2017-01-01

    Fast-food companies have been reproached for rising obesity levels due to aggressive marketing tactics targeted at children. They have countered that parents should be held responsible considering their critical role as nutritional gatekeepers. This study examined the comparative effects of media exposure and parental mediation on Indonesian children's fast food consumption and how the effects compare in the metropolitan versus suburban areas. The sample consisted of 394 child-mother pairs comprising grade three and four children and their mothers from two schools each in Jakarta and Bogor representing 40.9% metropolitan sample and 59.1% suburban sample, respectively. The children completed a guided inclass survey, while the mothers completed a paper-and-pen survey at home. Measures comprised children's weekly media exposure to broadcast media, computer and mobile games, print media, and online and social media, active and restrictive parental mediation strategies, children's fast food consumption and nutrition knowledge. The relationship of media exposure and parental mediation with children's fast food consumption was analyzed using Structural Equation Modelling. Fast food consumption was positively influenced by exposure to broadcast media among metropolitan children, and by exposure to online and social media among suburban children. Active parental mediation was related to lower fast food consumption, but only for suburban children. Active parental mediation is critical in preventing fast food consumption. The media play a key role in influencing fast food consumption, and hence, literacy education is important to alleviate the adverse effects of exposure to junk food marketing.

  19. Media Impacts on Women's Fertility Desires: A Prolonged Exposure Experiment.

    Science.gov (United States)

    Knobloch-Westerwick, Silvia; Willis, Laura E; Kennard, Ashley R

    2016-06-01

    Media exposure may have implications for family planning, a public health issue of key importance. Drawing on social comparison theory and social identity theory, a prolonged exposure experiment examined whether media portrayals of women's social roles affect fertility desires among 166 American, nonstudent, never married, childless women ages 21-35 years old. After sign-up and baseline sessions, participants viewed magazine pages five days in a row. Stimuli presented women in either mother/homemaker roles, beauty ideal roles, or professional roles. Three days later, participants again indicated their number of desired children and time planned until first birth. Exposure to mother/homemaker and beauty ideal portrayals increased the number of desired children across time. Exposure to professional portrayals increased the time planned until 1st birth compared to beauty ideal portrayals-this impact was partially mediated by a shift toward more progressive gender norms (per social identity theory) and assimilation (per social comparison theory).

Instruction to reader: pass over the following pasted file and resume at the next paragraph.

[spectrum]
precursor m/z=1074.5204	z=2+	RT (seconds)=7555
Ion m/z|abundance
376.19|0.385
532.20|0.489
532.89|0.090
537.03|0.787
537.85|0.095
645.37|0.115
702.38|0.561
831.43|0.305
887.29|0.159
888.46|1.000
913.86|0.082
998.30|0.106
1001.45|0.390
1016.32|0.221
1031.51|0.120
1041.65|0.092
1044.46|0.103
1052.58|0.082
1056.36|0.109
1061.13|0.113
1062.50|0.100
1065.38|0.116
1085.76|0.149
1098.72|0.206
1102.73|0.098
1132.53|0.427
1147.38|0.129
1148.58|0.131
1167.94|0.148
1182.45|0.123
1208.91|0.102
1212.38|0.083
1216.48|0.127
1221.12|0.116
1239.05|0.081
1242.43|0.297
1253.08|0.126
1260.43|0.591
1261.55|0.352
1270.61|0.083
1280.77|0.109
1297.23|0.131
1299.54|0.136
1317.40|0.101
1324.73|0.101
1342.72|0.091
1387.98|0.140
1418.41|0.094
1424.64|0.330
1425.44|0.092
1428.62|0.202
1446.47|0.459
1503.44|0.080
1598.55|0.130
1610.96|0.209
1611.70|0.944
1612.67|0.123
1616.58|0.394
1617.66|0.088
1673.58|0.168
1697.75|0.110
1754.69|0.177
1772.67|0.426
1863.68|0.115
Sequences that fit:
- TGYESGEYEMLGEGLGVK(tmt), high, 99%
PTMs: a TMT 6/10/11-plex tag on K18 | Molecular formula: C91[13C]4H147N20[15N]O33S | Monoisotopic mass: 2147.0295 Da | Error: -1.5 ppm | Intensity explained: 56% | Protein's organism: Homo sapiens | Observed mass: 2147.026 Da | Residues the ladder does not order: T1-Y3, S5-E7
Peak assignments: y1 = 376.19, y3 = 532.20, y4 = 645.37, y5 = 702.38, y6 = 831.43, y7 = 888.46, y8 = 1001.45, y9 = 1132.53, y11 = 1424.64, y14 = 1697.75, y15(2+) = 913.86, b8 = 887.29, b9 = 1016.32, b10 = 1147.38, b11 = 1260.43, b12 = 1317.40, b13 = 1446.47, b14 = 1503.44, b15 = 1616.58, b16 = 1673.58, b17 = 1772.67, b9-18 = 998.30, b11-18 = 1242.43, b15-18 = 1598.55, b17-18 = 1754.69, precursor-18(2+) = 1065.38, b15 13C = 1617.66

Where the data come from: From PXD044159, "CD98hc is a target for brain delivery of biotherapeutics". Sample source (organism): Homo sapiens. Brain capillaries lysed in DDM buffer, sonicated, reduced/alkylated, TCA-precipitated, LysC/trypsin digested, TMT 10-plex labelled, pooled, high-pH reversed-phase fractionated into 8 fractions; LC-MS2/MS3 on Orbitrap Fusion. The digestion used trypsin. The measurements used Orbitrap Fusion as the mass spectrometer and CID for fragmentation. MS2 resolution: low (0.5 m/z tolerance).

20. Exposure to Media and Theory-of-Mind Development in Preschoolers

    Science.gov (United States)

    Mar, Raymond A.; Tackett, Jennifer L.; Moore, Chris

    2010-01-01

    Exposure to different forms of narrative media may influence children's development of theory-of-mind. Because engagement with fictional narratives provides one with information about the social world, and possibly draws upon theory-of-mind processes during comprehension, exposure to storybooks, movies, and television may influence theory-of-mind…

  1. The uncertain first-time voter: Effects of political media exposure on young citizens’ formation of vote choice in a digital media environment

    DEFF Research Database (Denmark)

    Ohme, Jakob; de Vreese, Claes Holger; Albæk, Erik

    2018-01-01